What types of insurance do photographers need?
Early in my freelance photography career, I didn’t have health insurance. I thought I couldn’t afford it. This was pre-Obamacare, when true health insurance (not just catastrophic coverage) was super expensive and covered practically nothing, and you could be denied insurance for pre-existing conditions. I was young and healthy enough that I’d be fine. Until I wasn’t. Luckily, I found a free health clinic that helped me with an injury (not before humiliating me, though, with all kinds of questions about my life and career choices up to that point).
Luck can’t get us through all life’s unexpected health and financial circumstances, though. Now, as an older and slightly wiser person, I know I need insurance to protect my life, my stuff and my ability to earn money.
As with any type of consumer product, it’s important to research insurance companies, read their reviews and even talk to current customers to find out how that company is working out for them. Researching and buying insurance may seem like the most mundane life admin task you can imagine doing. But it’s also an important thing to do to because:
You might lose or break your camera gear or it might be stolen.
GEAR INSURANCE covers you in case of damage, loss or theft of your camera equipment. As with most other types of insurance, you pay a monthly or annual premium and pay the deductible when you make a claim (see below for insurance definitions). Anything over the deductible amount is covered by the insurance company.
You may wonder, “Why do I need this insurance if my homeowner’s or renter’s insurance covers camera gear?” Because in most cases in the United States, if you use your camera gear to earn money, your gear isn’t covered under homeowner’s or renter’s insurance.
You might make a professional mistake (real or perceived) and be sued.
PROFESSIONAL LIABILITY (ERRORS & OMISSIONS) INSURANCE covers you in case a client is unhappy with your work or if a client believes you’ve broken the terms of your agreement with them.
Here’s a potential scenario: together with the client, you create a shot list. When you upload all your photographs, the client says you didn’t provide some of the pictures on the shot list. Even if you believe the shots are there, if the client doesn’t, they may want to sue you. Professional liability insurance covers you in this scenario. In fact, some clients may not hire you unless you have this insurance.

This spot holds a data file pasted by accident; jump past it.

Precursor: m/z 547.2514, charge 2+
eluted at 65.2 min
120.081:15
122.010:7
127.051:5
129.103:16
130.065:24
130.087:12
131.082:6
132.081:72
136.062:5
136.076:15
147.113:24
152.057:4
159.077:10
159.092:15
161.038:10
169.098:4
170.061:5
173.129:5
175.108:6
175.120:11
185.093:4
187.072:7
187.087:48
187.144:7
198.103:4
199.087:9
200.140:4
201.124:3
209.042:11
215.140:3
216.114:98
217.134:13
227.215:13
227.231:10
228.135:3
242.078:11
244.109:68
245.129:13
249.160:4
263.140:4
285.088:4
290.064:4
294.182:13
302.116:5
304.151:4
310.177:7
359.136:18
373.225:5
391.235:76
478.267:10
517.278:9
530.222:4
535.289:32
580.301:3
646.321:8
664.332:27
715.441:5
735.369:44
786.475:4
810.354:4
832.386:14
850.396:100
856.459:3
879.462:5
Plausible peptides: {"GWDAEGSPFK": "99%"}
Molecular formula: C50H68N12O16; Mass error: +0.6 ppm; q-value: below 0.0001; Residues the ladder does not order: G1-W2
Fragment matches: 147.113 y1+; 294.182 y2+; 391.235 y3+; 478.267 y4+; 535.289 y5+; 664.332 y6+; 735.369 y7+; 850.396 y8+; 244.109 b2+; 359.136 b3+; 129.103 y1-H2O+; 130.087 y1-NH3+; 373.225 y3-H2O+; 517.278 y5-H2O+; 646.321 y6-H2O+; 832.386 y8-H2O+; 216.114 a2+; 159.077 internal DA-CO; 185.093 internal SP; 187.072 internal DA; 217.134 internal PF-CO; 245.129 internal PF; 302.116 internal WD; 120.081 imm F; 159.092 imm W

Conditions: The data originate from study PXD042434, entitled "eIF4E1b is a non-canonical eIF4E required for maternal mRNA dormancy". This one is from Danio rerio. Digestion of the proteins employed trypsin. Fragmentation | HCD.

You might injure yourself and not be able to work for a while.
PERSONAL DISABILITY INSURANCE provides you with income in case you are incapacitated by an illness or an injury. There’s generally a waiting period before benefits kick in; the longer the waiting period, the lower your monthly premium. Short-term disability policies cover you for up to one or two years, depending on the policy, and long-term policies cover you for many years or even the rest of your life, again depending on the policy.
You might fall sick and need a doctor.
HEALTH INSURANCE covers some of your medical costs for regular doctor visits and medical emergencies. Health care is expensive in the United States, as many Americans know from experience. “Relative to the size of its economy, the U.S. spends a much greater amount on health care” than other OECD (Organization for Economic Cooperation and Development) countries, according to data from Peterson-KFF, two nonprofits that monitor the U.S. healthcare system’s performance.
The unfortunate fact in the United States is that Americans are in $140 billion worth of medical debt, according to data from July 2021. Many people even declare bankruptcy due to medical debt. A recent Gallup poll showed that 50% of Americans worry a medical event could lead to bankruptcy.
Having health insurance isn’t a guarantee against expensive medical bills. But it does mean you’re likely to pay less for care than if you were uninsured.
You might unexpectedly die.
LIFE INSURANCE provides tax-free income for your family and loved ones when you die. I know, I know — in American culture we really don’t like to talk about death. But this is important: the money from your life insurance policy means that those grieving your passing don’t have the added burden of worrying about how to pay for your funeral or how to pay off your debts, like credit cards, mortgages and car loans.
For those who depend on your income for living expenses, life insurance means they’ll have money to pay their bills and maintain their current lifestyle without fretting about income. Depending on the life insurance policy, there may even be enough money to help pay for a child’s education, start a business or invest in the stock market.
Most importantly, you and your loved ones will have peace of mind that their financial situation will be fine after you’re gone.
Premium – This is the amount of money you pay each month for your insurance policy.
Deductible – This is the amount of money you pay when you make an insurance claim before your insurance company starts to share in the costs.
Be sure to listen to the Creative + Moneywise podcast episode all about insurance. It features photographers Karen Kasmauski and Stacey Vaeth talking about their experiences with various types of insurance. I promise it’s interesting!